Association between Energy Balance-Related Factors and Clinical Outcomes in Patients with Ovarian Cancer: A Systematic Review and Meta-Analysis

Stephanie Stelten, Christelle Schofield, Yvonne A. W. Hartman, Pedro Lopez, Gemma G. Kenter, Robert U. Newton, Daniel A. Galvão, Meeke Hoedjes, Dennis R. Taaffe, Luc R. C. W. van Lonkhuijzen, Carolyn McIntyre, Laurien M. Buffart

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Background: This systematic review and meta-analysis synthesized evidence in patients with ovarian cancer at diagnosis and/or during first-line treatment on; (i) the association of body weight, body composition, diet, exercise, sedentary behavior, or physical fitness with clinical outcomes; and (ii) the effect of exercise and/or dietary interventions. Methods: Risk of bias assessments and best-evidence syntheses were completed. Meta-analyses were performed when ≥3 papers presented point estimates and variability measures of associations or effects. Results: Body mass index (BMI) at diagnosis was not significantly associated with survival. Although the following trends were not supported by the best-evidence syntheses, the meta-analyses revealed that a higher BMI was associated with a higher risk of post-surgical complications (n = 5, HR: 1.63, 95% CI: 1.06–2.51, p = 0.030), a higher muscle mass was associated with a better progression-free survival (n = 3, HR: 1.41, 95% CI: 1.04–1.91, p = 0.030) and a higher muscle density was associated with a better overall survival (n = 3, HR: 2.12, 95% CI: 1.62–2.79, p < 0.001). Muscle measures were not significantly associated with surgical or chemotherapy-related outcomes. Conclusions: The prognostic value of baseline BMI for clinical outcomes is limited, but muscle mass and density may have more prognostic potential. High-quality studies with comprehensive reporting of results are required to improve our understanding of the prognostic value of body composition measures for clinical outcomes. Systematic review registration number: PROSPERO identifier CRD42020163058.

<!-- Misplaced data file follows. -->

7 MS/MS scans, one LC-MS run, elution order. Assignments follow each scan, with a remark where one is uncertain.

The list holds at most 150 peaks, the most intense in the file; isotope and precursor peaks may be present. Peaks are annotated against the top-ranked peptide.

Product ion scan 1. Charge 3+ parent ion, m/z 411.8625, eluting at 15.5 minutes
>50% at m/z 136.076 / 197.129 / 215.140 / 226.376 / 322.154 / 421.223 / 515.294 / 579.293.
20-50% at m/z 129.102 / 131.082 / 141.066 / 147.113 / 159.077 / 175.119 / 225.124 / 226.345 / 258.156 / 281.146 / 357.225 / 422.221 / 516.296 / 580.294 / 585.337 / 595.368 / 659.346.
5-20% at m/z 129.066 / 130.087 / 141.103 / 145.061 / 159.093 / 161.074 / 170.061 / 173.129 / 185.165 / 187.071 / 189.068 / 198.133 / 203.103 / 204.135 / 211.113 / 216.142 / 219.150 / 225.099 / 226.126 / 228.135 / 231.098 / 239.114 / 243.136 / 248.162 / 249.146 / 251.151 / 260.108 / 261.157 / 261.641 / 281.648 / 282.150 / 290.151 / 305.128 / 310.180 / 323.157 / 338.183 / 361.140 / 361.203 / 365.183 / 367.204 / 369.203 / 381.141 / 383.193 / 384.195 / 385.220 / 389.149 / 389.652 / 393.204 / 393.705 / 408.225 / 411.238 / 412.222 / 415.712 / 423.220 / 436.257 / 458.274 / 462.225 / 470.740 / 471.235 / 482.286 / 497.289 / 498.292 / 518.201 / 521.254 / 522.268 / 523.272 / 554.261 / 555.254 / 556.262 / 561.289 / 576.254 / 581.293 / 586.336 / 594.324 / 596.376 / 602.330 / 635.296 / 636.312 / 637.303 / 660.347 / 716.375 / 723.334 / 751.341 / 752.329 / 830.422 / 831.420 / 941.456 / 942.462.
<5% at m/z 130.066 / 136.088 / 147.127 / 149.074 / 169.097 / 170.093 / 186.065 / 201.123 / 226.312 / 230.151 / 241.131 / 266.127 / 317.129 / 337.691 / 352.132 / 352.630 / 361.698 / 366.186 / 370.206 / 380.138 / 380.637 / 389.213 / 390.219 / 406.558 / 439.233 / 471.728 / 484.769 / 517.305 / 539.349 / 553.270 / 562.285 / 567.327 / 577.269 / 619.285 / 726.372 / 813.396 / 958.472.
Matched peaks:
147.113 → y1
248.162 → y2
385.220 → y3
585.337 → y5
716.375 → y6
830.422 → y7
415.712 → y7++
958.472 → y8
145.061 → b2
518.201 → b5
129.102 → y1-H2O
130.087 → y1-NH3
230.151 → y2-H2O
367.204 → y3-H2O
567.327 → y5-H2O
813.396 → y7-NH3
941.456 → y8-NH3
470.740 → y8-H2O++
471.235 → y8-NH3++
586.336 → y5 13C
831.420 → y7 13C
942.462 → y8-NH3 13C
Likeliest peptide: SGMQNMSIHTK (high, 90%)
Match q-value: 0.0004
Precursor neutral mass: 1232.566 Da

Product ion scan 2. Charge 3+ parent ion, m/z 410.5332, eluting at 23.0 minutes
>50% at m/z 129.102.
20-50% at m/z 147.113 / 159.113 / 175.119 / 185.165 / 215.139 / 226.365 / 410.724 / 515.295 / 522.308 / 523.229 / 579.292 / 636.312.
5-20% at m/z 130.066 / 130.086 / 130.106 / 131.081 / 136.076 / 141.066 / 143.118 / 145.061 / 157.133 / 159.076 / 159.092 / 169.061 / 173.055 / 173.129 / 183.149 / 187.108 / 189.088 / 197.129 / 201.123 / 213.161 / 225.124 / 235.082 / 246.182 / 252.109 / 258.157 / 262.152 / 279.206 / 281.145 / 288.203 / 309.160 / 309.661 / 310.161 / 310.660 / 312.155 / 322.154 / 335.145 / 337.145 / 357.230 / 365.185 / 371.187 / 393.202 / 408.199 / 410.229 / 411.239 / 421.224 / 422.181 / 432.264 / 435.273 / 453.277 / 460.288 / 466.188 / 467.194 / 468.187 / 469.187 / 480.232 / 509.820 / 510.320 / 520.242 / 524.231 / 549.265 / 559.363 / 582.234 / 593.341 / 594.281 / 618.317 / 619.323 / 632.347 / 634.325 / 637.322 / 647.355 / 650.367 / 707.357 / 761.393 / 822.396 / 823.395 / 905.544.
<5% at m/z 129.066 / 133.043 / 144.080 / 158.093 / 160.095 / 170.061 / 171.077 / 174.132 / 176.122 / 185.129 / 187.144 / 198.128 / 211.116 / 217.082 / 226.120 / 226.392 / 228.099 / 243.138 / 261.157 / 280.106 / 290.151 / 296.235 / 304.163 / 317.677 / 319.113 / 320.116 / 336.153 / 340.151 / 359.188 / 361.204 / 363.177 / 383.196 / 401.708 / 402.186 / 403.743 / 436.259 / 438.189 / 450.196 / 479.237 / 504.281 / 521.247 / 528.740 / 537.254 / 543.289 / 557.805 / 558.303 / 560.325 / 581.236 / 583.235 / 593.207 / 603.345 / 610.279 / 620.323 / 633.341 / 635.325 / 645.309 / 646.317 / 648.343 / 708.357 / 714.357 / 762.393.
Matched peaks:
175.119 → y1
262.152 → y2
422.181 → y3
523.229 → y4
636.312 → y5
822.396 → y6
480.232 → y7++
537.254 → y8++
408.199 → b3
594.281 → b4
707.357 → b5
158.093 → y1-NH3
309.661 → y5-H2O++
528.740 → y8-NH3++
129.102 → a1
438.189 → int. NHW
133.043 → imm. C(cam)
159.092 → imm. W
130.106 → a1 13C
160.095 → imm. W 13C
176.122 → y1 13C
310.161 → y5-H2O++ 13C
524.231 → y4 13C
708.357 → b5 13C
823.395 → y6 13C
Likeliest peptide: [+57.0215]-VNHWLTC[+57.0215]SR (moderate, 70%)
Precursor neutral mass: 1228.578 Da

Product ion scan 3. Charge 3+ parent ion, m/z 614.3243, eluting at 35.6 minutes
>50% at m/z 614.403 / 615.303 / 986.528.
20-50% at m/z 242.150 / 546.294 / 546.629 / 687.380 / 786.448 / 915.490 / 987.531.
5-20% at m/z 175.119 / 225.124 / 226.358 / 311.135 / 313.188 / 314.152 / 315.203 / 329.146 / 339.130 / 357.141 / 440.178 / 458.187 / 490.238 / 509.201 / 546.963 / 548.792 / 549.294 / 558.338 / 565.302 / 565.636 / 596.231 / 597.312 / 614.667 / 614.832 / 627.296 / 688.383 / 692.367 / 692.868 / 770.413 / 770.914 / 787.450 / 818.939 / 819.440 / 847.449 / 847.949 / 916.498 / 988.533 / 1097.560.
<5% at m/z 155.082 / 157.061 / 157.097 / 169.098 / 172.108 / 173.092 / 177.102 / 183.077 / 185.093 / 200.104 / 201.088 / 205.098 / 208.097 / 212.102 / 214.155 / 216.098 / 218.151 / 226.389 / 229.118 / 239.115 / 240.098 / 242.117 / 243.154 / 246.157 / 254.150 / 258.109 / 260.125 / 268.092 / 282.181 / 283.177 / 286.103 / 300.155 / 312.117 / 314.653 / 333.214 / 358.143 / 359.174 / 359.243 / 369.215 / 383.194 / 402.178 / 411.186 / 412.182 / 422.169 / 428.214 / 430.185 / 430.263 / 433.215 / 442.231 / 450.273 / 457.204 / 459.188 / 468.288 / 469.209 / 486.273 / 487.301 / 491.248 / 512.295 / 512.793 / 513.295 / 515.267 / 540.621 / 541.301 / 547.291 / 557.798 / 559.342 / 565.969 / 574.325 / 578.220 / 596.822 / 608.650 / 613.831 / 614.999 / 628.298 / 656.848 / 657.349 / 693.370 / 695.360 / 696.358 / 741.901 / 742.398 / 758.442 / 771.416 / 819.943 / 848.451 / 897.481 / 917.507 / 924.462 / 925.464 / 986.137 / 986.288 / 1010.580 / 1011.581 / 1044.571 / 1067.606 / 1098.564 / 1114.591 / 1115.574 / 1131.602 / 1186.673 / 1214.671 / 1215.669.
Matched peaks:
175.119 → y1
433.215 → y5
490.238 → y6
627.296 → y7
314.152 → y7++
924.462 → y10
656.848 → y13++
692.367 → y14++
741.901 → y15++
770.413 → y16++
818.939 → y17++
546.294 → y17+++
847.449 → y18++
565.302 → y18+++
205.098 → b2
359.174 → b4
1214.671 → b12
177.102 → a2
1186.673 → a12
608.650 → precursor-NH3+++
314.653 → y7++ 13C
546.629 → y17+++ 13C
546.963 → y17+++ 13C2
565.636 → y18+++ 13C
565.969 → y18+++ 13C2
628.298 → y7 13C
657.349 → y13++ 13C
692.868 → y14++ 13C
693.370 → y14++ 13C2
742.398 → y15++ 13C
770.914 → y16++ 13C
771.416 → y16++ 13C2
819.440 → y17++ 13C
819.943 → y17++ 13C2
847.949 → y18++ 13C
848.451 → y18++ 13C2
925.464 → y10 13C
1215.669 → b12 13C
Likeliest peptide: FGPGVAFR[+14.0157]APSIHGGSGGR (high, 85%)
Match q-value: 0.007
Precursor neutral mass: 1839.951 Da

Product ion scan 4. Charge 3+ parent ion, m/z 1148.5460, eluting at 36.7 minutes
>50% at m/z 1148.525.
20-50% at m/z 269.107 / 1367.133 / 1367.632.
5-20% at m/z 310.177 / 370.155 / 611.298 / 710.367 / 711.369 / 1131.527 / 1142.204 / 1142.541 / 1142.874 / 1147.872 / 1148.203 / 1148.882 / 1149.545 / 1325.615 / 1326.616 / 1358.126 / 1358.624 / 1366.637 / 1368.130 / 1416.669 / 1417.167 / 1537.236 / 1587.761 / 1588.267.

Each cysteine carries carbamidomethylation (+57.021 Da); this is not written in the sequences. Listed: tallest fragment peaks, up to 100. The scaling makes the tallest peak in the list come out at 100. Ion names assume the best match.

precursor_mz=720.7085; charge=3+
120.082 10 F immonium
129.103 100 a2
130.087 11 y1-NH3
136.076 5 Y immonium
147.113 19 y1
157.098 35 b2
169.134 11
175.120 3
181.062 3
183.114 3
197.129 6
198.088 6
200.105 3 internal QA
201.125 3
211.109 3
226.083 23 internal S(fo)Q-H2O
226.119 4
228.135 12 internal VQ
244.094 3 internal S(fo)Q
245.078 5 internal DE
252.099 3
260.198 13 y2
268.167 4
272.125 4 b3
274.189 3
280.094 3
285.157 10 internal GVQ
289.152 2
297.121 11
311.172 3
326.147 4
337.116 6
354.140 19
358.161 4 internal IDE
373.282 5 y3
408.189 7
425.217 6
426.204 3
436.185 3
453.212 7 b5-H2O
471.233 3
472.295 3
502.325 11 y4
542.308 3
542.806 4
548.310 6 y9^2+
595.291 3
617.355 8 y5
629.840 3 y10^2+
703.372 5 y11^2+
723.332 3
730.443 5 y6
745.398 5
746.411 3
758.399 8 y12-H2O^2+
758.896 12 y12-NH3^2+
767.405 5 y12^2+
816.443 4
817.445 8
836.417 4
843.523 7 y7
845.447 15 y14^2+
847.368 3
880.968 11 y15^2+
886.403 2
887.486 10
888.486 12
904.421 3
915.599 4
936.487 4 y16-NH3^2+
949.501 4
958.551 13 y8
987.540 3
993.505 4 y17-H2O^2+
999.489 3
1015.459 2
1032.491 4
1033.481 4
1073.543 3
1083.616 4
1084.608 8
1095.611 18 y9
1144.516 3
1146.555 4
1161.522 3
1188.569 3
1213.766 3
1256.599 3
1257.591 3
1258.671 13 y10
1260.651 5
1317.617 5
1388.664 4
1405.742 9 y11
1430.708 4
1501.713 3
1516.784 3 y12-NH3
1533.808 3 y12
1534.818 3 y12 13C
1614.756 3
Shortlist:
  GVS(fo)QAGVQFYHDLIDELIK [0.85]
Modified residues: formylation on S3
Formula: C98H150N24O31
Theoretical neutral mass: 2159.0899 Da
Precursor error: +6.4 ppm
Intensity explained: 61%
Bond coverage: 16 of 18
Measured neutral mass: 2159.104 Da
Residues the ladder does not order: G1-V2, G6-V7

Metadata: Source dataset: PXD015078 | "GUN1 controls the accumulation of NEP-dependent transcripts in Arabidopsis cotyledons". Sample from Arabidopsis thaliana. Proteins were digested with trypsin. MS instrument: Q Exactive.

Original languageEnglish
Article number4567
Issue number19
Publication statusPublished - 1 Oct 2022


  • body composition
  • diet
  • exercise
  • meta-analysis
  • ovarian cancer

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